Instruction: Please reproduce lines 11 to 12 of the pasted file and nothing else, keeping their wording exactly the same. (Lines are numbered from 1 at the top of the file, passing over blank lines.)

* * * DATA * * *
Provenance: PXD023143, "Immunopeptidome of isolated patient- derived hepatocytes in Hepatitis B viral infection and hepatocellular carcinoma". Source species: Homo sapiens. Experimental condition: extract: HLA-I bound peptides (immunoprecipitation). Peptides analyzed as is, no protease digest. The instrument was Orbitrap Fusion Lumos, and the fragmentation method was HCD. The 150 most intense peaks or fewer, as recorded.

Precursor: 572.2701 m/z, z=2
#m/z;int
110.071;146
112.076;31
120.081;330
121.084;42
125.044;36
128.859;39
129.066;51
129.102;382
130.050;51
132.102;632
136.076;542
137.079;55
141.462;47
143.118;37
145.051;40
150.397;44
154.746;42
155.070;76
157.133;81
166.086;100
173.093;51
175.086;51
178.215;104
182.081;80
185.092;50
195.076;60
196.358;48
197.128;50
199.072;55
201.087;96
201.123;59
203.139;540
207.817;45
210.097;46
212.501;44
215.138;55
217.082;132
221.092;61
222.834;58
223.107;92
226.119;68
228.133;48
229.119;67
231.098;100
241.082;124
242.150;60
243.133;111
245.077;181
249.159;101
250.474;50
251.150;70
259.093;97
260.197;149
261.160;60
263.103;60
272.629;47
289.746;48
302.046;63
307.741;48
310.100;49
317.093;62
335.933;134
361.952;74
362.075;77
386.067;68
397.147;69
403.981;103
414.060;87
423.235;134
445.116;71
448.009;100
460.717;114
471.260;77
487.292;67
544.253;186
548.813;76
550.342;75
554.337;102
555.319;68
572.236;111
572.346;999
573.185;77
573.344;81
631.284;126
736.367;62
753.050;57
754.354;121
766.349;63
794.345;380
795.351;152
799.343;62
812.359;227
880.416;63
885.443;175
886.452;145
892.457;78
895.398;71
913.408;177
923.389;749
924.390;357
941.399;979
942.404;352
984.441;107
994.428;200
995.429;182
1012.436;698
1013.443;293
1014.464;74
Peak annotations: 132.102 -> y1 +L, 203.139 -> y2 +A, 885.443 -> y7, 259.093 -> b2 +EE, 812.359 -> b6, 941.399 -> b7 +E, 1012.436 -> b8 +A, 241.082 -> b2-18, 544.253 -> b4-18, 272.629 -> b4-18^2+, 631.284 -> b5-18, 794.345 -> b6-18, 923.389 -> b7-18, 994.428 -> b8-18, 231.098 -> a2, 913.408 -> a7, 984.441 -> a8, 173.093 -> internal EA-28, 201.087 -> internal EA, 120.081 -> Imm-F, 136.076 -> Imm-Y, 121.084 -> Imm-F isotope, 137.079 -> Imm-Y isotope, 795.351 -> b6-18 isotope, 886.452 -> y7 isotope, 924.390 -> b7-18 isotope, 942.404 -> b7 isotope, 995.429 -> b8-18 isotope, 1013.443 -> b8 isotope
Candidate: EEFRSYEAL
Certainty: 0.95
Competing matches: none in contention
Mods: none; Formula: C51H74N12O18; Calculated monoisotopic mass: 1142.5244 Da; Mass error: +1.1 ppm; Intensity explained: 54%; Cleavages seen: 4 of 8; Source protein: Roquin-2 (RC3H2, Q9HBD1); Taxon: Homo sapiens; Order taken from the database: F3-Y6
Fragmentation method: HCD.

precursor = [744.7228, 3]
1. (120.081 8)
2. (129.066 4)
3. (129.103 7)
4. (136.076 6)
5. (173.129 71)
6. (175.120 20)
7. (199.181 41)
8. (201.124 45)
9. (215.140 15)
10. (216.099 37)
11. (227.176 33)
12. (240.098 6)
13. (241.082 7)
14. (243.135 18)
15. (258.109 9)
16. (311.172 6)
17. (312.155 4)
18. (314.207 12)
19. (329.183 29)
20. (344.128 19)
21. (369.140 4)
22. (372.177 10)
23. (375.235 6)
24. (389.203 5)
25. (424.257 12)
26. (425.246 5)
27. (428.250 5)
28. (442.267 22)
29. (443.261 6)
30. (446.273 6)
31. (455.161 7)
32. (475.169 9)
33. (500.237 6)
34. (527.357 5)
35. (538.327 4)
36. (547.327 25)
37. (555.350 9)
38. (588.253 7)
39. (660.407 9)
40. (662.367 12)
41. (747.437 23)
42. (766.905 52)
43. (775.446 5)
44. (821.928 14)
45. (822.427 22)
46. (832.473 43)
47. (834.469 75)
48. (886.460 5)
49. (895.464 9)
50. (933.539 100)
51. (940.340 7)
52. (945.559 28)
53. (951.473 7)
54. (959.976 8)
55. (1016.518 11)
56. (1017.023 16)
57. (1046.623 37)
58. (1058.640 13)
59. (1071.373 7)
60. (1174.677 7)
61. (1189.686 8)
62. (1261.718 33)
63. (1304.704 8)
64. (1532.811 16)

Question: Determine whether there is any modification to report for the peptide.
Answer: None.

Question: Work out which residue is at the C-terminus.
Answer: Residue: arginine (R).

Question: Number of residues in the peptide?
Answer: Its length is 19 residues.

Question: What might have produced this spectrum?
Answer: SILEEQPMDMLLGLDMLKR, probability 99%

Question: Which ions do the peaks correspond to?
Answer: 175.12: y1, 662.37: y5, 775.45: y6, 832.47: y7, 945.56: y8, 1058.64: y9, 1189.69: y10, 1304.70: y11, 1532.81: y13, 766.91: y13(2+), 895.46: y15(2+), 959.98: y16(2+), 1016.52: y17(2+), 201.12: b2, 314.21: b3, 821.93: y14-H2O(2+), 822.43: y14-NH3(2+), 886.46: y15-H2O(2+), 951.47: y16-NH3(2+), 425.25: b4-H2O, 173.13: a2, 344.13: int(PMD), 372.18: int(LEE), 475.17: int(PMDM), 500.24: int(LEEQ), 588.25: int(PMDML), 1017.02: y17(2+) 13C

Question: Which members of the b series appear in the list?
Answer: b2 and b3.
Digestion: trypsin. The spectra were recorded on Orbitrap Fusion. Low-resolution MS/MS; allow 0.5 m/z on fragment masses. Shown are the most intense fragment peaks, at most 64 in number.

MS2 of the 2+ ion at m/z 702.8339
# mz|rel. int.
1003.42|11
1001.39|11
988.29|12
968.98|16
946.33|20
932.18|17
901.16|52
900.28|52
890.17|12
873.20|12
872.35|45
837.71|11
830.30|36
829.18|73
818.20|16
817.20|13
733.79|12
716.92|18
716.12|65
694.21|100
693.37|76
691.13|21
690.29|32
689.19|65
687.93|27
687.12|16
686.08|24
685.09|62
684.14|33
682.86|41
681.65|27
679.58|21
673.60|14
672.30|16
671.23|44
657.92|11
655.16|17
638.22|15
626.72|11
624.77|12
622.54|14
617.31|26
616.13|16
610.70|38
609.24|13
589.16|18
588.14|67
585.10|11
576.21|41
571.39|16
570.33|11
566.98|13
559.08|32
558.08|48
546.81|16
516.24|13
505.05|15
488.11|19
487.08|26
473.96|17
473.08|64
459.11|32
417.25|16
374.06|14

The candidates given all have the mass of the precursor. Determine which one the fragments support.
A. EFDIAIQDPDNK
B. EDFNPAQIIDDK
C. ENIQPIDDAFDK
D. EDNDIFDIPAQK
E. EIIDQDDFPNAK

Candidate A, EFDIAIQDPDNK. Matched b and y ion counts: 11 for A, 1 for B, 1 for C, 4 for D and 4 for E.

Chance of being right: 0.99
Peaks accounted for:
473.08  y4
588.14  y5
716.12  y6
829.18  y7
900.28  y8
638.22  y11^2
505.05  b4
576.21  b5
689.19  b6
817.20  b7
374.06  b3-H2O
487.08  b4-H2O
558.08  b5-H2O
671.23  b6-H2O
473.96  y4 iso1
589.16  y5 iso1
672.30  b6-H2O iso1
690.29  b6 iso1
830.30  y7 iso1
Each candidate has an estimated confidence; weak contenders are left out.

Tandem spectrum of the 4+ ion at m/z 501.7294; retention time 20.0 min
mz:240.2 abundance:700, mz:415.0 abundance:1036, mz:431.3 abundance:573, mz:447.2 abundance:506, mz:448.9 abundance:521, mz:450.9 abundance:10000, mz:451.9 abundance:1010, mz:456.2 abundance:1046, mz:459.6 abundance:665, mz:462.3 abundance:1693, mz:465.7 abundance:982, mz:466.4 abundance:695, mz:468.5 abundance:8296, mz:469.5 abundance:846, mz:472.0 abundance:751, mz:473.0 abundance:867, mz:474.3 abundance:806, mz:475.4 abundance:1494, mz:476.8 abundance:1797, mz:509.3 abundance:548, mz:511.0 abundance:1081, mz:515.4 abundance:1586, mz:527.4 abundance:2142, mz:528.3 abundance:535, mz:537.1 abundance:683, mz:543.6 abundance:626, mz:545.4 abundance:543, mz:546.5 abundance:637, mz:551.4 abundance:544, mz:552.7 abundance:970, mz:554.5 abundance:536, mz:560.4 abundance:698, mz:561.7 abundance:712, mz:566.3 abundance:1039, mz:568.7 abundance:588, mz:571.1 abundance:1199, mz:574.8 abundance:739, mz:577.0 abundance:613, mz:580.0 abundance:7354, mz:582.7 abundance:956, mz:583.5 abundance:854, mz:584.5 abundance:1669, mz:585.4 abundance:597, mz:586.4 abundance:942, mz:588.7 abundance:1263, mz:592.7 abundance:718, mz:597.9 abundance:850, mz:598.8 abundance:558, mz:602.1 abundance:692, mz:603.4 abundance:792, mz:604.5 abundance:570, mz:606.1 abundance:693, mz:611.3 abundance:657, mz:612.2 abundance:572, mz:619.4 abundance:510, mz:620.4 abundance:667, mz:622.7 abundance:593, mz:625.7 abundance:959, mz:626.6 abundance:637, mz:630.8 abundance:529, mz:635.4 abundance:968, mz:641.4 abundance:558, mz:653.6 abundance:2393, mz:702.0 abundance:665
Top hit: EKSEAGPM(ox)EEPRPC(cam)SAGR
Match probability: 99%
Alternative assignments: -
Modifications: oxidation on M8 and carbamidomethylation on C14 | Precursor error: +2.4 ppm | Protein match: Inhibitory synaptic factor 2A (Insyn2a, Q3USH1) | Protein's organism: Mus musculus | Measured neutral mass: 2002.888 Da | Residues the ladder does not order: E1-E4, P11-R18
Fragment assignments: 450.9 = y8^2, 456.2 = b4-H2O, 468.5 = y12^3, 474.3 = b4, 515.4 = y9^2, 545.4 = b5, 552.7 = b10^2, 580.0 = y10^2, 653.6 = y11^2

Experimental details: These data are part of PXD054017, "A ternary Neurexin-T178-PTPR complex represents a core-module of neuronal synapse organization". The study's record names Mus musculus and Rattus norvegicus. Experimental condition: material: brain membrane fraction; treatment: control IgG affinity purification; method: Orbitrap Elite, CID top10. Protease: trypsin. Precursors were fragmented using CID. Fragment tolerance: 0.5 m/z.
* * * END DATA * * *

129.102;382
130.050;51